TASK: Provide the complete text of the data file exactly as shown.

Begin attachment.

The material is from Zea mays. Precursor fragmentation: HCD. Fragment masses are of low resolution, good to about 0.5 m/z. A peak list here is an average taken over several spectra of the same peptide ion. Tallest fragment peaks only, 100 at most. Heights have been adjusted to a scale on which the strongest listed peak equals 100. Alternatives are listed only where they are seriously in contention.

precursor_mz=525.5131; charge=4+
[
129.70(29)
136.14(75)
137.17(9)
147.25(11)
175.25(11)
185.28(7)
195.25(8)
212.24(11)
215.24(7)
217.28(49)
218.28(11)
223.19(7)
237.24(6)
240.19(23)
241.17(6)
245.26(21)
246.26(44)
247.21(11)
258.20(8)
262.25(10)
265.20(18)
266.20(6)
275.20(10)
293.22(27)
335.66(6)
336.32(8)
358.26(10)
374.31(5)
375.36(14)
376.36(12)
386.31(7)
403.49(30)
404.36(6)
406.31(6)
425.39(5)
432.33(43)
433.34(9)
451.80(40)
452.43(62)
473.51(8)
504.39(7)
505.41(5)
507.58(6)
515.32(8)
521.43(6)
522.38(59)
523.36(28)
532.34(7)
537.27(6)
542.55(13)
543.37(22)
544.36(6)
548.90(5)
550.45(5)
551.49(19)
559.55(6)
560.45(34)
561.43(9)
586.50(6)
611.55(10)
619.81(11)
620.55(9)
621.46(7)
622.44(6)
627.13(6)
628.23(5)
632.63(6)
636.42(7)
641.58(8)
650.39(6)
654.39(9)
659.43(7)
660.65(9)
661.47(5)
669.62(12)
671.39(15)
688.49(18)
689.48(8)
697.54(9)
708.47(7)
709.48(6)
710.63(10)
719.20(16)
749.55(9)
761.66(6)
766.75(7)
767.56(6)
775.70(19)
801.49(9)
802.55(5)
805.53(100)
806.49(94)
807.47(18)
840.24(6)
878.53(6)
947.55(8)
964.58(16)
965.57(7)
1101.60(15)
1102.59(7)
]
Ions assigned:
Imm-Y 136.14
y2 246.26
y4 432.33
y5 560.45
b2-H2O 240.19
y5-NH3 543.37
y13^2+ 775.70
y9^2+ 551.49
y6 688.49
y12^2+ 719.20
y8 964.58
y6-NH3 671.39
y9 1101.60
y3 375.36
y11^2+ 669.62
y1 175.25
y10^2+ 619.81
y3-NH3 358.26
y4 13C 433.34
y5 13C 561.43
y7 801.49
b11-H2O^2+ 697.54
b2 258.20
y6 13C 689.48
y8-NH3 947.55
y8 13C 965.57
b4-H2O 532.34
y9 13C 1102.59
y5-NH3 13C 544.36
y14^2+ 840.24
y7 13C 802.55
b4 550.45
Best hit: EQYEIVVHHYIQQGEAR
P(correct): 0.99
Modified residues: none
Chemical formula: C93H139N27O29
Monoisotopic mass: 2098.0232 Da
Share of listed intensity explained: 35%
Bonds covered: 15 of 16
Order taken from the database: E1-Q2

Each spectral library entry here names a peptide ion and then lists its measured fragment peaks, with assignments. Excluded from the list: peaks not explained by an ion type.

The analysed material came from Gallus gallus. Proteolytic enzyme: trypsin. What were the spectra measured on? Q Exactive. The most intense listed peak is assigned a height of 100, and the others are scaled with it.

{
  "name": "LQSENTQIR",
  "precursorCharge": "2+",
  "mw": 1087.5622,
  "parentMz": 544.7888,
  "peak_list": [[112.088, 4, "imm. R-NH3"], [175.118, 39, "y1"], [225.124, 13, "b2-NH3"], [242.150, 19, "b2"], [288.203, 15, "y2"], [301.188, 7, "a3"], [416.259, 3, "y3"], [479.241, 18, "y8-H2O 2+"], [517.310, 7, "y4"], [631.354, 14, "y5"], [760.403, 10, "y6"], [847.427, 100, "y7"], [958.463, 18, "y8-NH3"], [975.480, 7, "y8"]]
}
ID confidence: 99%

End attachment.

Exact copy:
The material is from Zea mays. Precursor fragmentation: HCD. Fragment masses are of low resolution, good to about 0.5 m/z. A peak list here is an average taken over several spectra of the same peptide ion. Tallest fragment peaks only, 100 at most. Heights have been adjusted to a scale on which the strongest listed peak equals 100. Alternatives are listed only where they are seriously in contention.

precursor_mz=525.5131; charge=4+
[
129.70(29)
136.14(75)
137.17(9)
147.25(11)
175.25(11)
185.28(7)
195.25(8)
212.24(11)
215.24(7)
217.28(49)
218.28(11)
223.19(7)
237.24(6)
240.19(23)
241.17(6)
245.26(21)
246.26(44)
247.21(11)
258.20(8)
262.25(10)
265.20(18)
266.20(6)
275.20(10)
293.22(27)
335.66(6)
336.32(8)
358.26(10)
374.31(5)
375.36(14)
376.36(12)
386.31(7)
403.49(30)
404.36(6)
406.31(6)
425.39(5)
432.33(43)
433.34(9)
451.80(40)
452.43(62)
473.51(8)
504.39(7)
505.41(5)
507.58(6)
515.32(8)
521.43(6)
522.38(59)
523.36(28)
532.34(7)
537.27(6)
542.55(13)
543.37(22)
544.36(6)
548.90(5)
550.45(5)
551.49(19)
559.55(6)
560.45(34)
561.43(9)
586.50(6)
611.55(10)
619.81(11)
620.55(9)
621.46(7)
622.44(6)
627.13(6)
628.23(5)
632.63(6)
636.42(7)
641.58(8)
650.39(6)
654.39(9)
659.43(7)
660.65(9)
661.47(5)
669.62(12)
671.39(15)
688.49(18)
689.48(8)
697.54(9)
708.47(7)
709.48(6)
710.63(10)
719.20(16)
749.55(9)
761.66(6)
766.75(7)
767.56(6)
775.70(19)
801.49(9)
802.55(5)
805.53(100)
806.49(94)
807.47(18)
840.24(6)
878.53(6)
947.55(8)
964.58(16)
965.57(7)
1101.60(15)
1102.59(7)
]
Ions assigned:
Imm-Y 136.14
y2 246.26
y4 432.33
y5 560.45
b2-H2O 240.19
y5-NH3 543.37
y13^2+ 775.70
y9^2+ 551.49
y6 688.49
y12^2+ 719.20
y8 964.58
y6-NH3 671.39
y9 1101.60
y3 375.36
y11^2+ 669.62
y1 175.25
y10^2+ 619.81
y3-NH3 358.26
y4 13C 433.34
y5 13C 561.43
y7 801.49
b11-H2O^2+ 697.54
b2 258.20
y6 13C 689.48
y8-NH3 947.55
y8 13C 965.57
b4-H2O 532.34
y9 13C 1102.59
y5-NH3 13C 544.36
y14^2+ 840.24
y7 13C 802.55
b4 550.45
Best hit: EQYEIVVHHYIQQGEAR
P(correct): 0.99
Modified residues: none
Chemical formula: C93H139N27O29
Monoisotopic mass: 2098.0232 Da
Share of listed intensity explained: 35%
Bonds covered: 15 of 16
Order taken from the database: E1-Q2

Each spectral library entry here names a peptide ion and then lists its measured fragment peaks, with assignments. Excluded from the list: peaks not explained by an ion type.

The analysed material came from Gallus gallus. Proteolytic enzyme: trypsin. What were the spectra measured on? Q Exactive. The most intense listed peak is assigned a height of 100, and the others are scaled with it.

{
  "name": "LQSENTQIR",
  "precursorCharge": "2+",
  "mw": 1087.5622,
  "parentMz": 544.7888,
  "peak_list": [[112.088, 4, "imm. R-NH3"], [175.118, 39, "y1"], [225.124, 13, "b2-NH3"], [242.150, 19, "b2"], [288.203, 15, "y2"], [301.188, 7, "a3"], [416.259, 3, "y3"], [479.241, 18, "y8-H2O 2+"], [517.310, 7, "y4"], [631.354, 14, "y5"], [760.403, 10, "y6"], [847.427, 100, "y7"], [958.463, 18, "y8-NH3"], [975.480, 7, "y8"]]
}
ID confidence: 99%